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How airlines might gouge you in the future: personalized pricing

06/18/2015| 10:12:00 AM| 中文

How can four passengers who booked the same flight, on the same day at the same time, end up paying four different fares? Welcome to the (possible) future of personalized pricing.


How can four passengers who booked the same flight, on the same day at the same time, end up paying four different fares? Welcome to the (possible) future of personalized pricing.

Imagine a time in the distant future when you and two of your friends are invited to a wedding in Myrtle Beach, S.C. You log on to your frequent flier account with AnyJet Airlines, and seeing that you have a Greenwich, Conn., zip code, the airline assumes that you’re wealthy and charges you $398 for your fare (unfortunately, despite your tony zip code, you’re actually a modestly paid schoolteacher). At the same time, your friend and fellow wedding invitee who lives in a nearby, less-affluent zip code is also booking the same flight to the same wedding; she’s quoted a lower fare of $310. And when the third member of your trio logs on to purchase his ticket, the airline sees that he’s a frequent business traveler who’s already taken 15 flights this year. It assumes that he’s an easy sale and socks him with a $410 fare.

Welcome to the world of “personalized airfares” or “personalized pricing,” whereby the amount you pay for a flight is no longer just a number based on impersonal factors such as when and where you’re flying or when you booked your ticket. In this possible future, your airfare could be based on who you are, and each fare would be different for everyone — even people booking the same flight at the same time.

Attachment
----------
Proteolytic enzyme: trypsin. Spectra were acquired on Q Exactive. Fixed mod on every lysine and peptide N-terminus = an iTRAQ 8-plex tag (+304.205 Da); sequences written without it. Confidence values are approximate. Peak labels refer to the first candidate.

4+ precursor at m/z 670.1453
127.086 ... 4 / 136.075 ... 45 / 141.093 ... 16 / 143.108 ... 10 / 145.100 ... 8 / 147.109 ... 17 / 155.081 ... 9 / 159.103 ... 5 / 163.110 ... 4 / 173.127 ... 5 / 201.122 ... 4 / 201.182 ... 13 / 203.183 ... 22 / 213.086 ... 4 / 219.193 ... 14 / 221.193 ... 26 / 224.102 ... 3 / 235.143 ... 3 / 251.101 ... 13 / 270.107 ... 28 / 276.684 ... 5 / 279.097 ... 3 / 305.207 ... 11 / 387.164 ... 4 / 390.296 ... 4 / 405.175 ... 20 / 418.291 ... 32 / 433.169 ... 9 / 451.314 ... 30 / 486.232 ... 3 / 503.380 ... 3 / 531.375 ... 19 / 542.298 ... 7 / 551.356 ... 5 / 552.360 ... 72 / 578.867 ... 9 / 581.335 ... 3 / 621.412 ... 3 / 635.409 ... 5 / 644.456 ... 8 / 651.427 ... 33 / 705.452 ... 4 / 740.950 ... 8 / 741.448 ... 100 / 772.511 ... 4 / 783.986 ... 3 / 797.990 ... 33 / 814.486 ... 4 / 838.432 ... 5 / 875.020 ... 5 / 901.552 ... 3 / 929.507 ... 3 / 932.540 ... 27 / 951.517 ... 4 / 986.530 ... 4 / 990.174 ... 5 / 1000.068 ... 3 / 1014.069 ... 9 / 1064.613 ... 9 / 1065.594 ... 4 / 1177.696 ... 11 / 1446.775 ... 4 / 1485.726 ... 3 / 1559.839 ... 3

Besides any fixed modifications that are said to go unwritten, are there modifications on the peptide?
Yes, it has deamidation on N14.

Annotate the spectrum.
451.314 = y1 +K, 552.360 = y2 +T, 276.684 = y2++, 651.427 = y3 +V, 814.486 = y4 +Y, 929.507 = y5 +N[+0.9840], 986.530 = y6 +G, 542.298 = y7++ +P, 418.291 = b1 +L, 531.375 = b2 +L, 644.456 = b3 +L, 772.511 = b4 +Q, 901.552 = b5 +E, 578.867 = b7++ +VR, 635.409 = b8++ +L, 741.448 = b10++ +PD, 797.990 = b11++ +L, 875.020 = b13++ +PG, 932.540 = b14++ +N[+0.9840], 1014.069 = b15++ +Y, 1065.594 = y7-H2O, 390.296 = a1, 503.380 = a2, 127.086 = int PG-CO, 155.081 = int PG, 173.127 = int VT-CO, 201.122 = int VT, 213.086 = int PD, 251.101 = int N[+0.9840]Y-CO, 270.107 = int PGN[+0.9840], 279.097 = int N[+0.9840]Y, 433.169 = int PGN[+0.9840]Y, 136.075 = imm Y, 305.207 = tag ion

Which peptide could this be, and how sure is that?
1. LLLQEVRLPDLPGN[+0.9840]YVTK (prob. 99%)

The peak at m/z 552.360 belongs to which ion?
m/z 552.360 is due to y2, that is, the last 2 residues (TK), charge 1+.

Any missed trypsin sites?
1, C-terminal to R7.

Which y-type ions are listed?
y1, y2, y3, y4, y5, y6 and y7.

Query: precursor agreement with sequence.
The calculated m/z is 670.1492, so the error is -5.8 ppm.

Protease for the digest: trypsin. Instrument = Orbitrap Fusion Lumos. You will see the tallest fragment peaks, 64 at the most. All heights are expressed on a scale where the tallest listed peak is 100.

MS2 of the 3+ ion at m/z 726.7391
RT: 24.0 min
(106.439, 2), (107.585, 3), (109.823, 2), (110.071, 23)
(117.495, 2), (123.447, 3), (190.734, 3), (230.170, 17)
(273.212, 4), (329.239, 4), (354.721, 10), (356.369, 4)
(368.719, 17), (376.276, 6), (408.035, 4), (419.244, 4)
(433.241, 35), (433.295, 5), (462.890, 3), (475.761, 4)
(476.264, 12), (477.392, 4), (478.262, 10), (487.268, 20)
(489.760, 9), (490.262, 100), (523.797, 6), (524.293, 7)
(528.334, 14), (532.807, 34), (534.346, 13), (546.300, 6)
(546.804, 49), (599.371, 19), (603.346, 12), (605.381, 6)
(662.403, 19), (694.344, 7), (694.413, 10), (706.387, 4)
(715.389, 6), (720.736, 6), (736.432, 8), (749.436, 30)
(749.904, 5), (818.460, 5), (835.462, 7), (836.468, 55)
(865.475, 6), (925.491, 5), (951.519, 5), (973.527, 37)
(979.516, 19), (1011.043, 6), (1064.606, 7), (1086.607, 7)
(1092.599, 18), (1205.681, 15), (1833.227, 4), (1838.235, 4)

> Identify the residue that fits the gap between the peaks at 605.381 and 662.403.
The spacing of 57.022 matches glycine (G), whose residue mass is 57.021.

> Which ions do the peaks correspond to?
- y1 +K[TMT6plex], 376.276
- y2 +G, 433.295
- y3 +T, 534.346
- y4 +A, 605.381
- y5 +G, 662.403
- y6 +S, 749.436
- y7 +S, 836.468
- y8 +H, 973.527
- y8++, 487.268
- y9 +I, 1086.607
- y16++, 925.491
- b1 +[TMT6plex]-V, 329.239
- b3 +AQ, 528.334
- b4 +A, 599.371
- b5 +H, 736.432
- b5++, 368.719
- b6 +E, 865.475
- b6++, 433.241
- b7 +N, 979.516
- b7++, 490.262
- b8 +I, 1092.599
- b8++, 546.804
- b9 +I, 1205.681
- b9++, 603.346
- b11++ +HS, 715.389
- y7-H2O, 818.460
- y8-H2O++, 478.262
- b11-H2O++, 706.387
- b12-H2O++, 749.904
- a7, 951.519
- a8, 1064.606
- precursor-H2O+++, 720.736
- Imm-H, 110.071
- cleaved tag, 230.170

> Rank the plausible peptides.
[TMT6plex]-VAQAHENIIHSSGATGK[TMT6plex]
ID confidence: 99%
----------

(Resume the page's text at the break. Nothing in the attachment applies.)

The airlines may soon target passengers with personalized airfares that could take the fun out of booking online.

You may not have to imagine that scenario for much longer; some airline industry insiders believe that personalized airfares are coming. Last week at the annual meeting of the International Air Transport Association (IATA, an airline industry lobbying group), one Spanish airline executive reportedly said it was inevitable that airlines would soon start using personal data to charge some passengers more than others. And while no major air carriers have yet announced such pricing changes, more than a few experts think it’s only a matter of time.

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TAGS: airline | flight booking | NDC | revenue management | Delta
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